New Asian group to promote regional financial institutions
An association to deepen financial cooperation in Asia is expected to be launched in July, according to Cai Esheng, head of the Preparatory Working Group of the Asian Financial Cooperation Association.
The AFCA aims to maintain regional financial stability, fight against risks and make the voice of Asian institutions louder in the global financial market.
It will also promote connectivity among its members, hold high-level forumsto discuss the challenges they face, make standards on financial innovation and services and build a platform for cooperation in areas including financial infrastructure construction and risk management.
As a nongovernmental organization, the AFCA will be open to financial institutions both in and outside Asia. With38institutionsandassociations as its originating members, the group will try to expand its membership to countries like Australia, New Zealand and India.
Cai, also as former vice-chairman of the China Banking Regulatory Commission, said: “Once the association is established, it will increase the role of Asia as a whole in the global financial market, apart from enhancing development of the region through connectivity, cooperation and communication.”
He said the current Asian financial cooperation setup is not adapted to the trends of financial globalization. The main platform for Asian cooperation so far has been ASEAN plus China, Japan and South Korea cooperation mechanism. It does not include deep participation by countries in Central andWestern Asia.
At present, bilateral financial cooperation in Asia is largely concentrated on trade financing and currency swap, which are limited in scope and size. The regional multilateral financial cooperation is still at the preliminary stage, having difficulties in promoting construction of themonetary and financial stability system, the investment and financing system, as well as the credit system.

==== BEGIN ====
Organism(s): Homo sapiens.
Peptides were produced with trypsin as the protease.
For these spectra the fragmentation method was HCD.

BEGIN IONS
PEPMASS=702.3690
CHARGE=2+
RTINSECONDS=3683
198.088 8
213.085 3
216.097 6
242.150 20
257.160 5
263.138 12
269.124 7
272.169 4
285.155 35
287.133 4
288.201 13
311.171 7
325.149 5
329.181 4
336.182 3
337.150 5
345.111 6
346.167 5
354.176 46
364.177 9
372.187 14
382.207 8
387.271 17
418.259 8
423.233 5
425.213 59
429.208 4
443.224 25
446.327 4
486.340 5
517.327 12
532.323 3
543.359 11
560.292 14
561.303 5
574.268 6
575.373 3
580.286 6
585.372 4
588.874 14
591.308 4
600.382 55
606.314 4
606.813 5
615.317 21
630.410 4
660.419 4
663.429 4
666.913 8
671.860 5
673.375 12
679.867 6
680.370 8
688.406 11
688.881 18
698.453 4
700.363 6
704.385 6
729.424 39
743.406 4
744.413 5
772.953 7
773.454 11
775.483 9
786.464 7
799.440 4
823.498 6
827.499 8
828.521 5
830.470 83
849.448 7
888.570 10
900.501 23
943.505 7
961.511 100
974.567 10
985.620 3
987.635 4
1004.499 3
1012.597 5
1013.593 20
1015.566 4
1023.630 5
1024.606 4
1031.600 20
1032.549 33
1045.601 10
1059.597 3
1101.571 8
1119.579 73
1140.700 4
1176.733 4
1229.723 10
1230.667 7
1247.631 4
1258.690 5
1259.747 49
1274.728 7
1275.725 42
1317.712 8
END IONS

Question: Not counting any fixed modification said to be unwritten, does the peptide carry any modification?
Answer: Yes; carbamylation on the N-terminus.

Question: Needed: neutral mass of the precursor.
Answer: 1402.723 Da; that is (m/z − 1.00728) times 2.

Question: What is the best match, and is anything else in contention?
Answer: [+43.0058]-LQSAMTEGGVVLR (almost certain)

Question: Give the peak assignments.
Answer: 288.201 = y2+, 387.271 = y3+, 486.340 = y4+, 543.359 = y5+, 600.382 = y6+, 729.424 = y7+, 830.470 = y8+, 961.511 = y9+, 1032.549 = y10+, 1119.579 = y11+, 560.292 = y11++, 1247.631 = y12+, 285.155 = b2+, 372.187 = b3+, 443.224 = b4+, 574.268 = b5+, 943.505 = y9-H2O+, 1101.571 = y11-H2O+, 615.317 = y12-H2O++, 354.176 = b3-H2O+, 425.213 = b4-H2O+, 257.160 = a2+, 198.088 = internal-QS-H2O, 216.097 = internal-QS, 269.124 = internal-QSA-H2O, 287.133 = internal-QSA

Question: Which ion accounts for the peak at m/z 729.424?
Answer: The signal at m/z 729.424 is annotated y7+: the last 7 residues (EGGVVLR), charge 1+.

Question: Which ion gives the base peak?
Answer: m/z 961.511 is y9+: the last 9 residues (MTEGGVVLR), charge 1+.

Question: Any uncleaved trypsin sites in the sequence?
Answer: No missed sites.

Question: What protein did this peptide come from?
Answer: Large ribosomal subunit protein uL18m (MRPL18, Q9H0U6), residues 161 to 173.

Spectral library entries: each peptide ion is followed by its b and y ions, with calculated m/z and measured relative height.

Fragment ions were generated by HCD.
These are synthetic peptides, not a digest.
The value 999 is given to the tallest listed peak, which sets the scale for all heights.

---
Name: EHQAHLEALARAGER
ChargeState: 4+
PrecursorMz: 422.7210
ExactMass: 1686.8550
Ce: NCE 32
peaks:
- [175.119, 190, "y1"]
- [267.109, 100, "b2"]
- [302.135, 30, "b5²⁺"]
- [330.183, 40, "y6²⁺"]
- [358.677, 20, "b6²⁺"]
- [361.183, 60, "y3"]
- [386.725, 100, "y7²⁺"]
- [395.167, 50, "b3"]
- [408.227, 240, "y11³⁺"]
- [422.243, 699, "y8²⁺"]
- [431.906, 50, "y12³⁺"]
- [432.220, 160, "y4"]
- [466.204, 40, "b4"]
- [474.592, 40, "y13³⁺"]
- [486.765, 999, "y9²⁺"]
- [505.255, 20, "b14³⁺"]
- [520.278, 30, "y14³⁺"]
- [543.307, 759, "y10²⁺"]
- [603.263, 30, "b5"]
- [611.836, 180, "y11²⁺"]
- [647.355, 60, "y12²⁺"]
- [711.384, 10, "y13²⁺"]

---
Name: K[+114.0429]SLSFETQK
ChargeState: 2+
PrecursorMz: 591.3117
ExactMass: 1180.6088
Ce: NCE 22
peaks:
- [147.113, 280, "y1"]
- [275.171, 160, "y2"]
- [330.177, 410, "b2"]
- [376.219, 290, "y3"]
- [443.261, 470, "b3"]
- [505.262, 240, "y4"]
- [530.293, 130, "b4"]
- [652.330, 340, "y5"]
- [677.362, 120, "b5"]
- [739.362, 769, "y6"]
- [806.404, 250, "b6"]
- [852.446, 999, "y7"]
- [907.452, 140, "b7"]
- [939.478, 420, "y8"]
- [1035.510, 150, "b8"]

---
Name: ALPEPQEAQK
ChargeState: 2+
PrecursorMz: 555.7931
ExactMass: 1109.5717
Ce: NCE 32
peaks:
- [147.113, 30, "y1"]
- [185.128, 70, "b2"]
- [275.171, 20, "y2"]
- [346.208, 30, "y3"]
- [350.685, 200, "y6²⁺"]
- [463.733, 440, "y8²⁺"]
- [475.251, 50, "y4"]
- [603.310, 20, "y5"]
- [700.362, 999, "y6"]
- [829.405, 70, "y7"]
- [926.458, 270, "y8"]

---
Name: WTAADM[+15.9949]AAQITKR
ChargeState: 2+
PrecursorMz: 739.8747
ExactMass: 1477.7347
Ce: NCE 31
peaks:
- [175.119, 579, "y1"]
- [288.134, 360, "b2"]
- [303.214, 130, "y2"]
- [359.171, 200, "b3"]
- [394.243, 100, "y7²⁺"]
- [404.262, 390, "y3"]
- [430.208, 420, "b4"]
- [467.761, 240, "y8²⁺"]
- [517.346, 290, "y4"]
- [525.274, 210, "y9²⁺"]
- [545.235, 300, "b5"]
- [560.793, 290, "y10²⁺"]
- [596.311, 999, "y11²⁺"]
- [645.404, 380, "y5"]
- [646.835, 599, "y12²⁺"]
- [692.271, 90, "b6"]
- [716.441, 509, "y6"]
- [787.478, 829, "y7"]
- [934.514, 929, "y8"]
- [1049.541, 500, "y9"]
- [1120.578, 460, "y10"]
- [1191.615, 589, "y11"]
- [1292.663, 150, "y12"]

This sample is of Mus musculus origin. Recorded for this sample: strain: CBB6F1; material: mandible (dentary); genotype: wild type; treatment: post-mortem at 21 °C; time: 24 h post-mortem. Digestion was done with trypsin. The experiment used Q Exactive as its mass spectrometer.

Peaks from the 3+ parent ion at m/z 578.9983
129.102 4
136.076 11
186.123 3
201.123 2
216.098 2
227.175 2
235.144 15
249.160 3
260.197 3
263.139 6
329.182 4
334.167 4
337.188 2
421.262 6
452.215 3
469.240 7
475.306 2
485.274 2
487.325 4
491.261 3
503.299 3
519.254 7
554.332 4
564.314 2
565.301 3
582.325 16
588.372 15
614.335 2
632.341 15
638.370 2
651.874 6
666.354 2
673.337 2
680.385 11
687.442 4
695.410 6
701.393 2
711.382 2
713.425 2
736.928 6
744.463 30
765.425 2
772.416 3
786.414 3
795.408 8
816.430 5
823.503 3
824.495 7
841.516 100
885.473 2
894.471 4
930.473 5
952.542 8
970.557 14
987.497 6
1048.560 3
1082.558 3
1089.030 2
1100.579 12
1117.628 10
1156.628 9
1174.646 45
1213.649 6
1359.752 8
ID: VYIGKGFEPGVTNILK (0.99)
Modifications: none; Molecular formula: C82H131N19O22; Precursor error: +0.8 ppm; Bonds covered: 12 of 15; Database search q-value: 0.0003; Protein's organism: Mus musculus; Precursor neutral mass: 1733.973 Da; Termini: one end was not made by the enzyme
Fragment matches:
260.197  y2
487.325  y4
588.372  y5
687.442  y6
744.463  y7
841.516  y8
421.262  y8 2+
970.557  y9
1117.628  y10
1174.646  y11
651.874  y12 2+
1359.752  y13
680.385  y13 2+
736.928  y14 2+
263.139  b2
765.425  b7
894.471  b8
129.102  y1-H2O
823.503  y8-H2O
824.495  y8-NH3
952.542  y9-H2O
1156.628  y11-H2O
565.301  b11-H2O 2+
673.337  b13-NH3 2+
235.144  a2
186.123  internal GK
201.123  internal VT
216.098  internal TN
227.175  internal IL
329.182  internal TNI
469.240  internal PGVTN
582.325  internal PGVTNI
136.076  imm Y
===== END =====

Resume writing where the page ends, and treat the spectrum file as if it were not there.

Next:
“The AFCA will push the development of Asian financial markets in many areas, such as innovation, bond issuance and anti-money laundering. We are looking for ways to persuade the private sector to participate in Asia’s infrastructure development through public-private partnerships. At the same time, we’re trying to find a better commercial model,” he said.
Ha Yung-ku, chairman
the Korea Federation of Banks, one of the 38 originating institutions of the AFCA, agreed that Asian financial institutions have to think seriously about how to play a bigger part in global financial markets.
“If you look at the size of the economy, GDP and trade flows, Asia is very big. But compared with the role of Asian financial institutions in the global financial system, it is relatively limited due to dominating global players from the United States and Europe.
“Through the AFCA, we will air our voice more to international regulators. At least we can continuously make suggestions to reflect the realities in the Asian financial market,” he said.
In his view, with this kind of platform, a much deeper relationship will be established among Asian financial institutions and associations, along with more efficient communication.
Jerry Zhang, chief executive officer and executive vice-chairman of Standard Chartered China, said the bank is pleased to participate in the AFCA as a founding member.
“Under the conception of connectivity and deepened cooperation, we believe the AFCA would act as an effective and influential cooperative platform for the financial industry in Asia and promoteAsian financial and economic growth.
“The association would play an important role to communicate and promote the Belt and Road Initiative among the participating countries and across the world,” she added.
The AFCA will push the development of Asian financial markets in many areas ...”